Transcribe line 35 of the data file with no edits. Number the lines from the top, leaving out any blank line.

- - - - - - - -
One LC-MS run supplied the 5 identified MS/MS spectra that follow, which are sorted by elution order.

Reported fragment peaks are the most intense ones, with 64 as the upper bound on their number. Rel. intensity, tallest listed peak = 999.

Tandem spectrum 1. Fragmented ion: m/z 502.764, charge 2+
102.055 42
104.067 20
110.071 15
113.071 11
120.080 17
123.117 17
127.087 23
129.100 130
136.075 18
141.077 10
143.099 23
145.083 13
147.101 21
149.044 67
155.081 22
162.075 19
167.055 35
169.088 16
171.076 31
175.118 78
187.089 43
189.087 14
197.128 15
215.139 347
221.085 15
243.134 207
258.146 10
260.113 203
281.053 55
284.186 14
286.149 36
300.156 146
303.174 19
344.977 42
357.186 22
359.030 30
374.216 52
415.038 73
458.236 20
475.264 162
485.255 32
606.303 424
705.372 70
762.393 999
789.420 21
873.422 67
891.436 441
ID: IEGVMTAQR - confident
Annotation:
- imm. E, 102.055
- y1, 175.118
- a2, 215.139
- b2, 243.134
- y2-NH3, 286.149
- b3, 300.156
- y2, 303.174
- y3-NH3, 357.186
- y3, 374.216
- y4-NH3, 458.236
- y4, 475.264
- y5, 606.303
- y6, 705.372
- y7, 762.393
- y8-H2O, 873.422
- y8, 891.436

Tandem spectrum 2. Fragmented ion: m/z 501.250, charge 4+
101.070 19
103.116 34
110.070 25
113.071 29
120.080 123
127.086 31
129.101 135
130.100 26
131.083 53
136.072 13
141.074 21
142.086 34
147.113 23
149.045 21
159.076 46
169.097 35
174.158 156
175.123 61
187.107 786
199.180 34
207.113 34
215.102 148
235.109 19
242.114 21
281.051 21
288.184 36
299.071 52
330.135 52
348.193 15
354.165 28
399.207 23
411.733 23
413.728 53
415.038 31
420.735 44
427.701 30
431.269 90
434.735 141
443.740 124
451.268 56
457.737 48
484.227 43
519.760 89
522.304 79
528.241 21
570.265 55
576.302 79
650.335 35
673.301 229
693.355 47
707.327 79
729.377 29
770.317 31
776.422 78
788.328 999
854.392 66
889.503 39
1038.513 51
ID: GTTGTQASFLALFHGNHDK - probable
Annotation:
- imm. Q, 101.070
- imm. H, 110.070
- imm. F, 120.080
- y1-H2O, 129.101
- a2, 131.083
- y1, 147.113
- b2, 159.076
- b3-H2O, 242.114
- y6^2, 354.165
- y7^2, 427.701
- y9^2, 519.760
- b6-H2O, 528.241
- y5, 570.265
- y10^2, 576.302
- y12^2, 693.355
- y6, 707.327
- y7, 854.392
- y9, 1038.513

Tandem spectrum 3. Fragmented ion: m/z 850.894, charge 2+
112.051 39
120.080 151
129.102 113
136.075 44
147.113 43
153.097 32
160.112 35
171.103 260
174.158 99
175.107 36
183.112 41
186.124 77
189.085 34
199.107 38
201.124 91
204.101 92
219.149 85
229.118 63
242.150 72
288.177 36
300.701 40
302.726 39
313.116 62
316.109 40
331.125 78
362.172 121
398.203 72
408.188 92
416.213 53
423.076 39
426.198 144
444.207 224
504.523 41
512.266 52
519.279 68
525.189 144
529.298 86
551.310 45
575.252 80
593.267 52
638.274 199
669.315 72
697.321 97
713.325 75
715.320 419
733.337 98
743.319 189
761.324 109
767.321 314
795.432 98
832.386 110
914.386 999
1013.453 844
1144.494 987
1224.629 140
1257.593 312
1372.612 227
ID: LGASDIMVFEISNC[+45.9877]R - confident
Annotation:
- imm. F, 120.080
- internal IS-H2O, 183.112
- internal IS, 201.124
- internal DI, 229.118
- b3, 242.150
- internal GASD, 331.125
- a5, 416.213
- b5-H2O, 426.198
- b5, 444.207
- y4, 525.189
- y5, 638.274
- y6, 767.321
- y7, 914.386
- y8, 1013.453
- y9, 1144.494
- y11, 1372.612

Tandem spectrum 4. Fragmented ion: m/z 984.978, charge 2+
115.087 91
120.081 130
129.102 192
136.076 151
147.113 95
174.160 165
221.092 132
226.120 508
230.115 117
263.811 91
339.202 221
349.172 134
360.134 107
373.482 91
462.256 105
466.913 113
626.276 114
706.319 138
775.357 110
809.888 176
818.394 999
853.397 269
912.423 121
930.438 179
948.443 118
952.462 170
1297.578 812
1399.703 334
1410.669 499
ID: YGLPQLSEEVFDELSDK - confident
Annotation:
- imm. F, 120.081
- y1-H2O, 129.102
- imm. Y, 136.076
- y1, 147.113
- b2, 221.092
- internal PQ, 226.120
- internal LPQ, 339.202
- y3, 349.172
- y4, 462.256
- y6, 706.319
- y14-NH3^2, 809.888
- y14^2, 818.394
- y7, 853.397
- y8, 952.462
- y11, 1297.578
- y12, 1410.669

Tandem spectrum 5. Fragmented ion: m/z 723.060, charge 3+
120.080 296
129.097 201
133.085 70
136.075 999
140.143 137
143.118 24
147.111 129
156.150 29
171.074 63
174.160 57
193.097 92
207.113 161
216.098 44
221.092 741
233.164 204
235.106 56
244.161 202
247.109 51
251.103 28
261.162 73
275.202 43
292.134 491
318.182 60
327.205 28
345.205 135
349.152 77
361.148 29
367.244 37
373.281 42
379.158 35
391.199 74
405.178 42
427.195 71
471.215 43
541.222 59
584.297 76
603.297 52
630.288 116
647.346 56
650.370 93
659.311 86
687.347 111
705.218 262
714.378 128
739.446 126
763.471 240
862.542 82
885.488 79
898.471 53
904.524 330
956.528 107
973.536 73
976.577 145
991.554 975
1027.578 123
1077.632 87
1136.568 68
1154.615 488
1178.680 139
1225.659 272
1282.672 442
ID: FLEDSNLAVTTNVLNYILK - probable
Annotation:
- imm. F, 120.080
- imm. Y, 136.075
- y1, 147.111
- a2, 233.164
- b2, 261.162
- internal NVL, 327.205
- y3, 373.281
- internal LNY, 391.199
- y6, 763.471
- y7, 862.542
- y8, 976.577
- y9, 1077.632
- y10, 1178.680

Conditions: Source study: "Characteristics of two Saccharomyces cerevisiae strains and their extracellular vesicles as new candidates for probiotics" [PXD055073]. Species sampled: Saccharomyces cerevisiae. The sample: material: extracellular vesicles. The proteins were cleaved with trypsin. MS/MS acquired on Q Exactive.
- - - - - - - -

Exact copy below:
300.156 146